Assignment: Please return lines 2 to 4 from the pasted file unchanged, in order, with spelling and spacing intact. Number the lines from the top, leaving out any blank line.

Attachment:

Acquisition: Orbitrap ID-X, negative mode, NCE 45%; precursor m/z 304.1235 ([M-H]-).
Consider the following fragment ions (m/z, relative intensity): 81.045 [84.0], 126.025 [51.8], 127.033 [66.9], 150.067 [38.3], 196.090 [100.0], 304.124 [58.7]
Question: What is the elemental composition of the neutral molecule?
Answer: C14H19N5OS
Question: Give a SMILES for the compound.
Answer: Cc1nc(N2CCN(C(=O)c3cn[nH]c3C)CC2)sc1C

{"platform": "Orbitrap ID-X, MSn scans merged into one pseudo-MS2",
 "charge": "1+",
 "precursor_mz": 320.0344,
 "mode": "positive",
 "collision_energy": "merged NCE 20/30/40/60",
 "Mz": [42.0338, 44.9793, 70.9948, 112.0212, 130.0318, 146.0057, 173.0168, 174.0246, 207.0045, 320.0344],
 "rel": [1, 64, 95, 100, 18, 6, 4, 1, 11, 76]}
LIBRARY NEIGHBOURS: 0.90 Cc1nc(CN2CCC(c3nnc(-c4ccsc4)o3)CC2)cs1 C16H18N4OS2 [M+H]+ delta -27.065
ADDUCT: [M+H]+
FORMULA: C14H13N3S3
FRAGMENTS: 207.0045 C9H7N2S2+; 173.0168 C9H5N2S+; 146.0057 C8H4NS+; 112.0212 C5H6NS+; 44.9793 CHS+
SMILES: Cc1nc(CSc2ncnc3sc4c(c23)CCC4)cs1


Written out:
Consider the following fragment ions (m/z, relative intensity): 81.045 [84.0], 126.025 [51.8], 127.033 [66.9], 150.067 [38.3], 196.090 [100.0], 304.124 [58.7]
Question: What is the elemental composition of the neutral molecule?
Answer: C14H19N5OS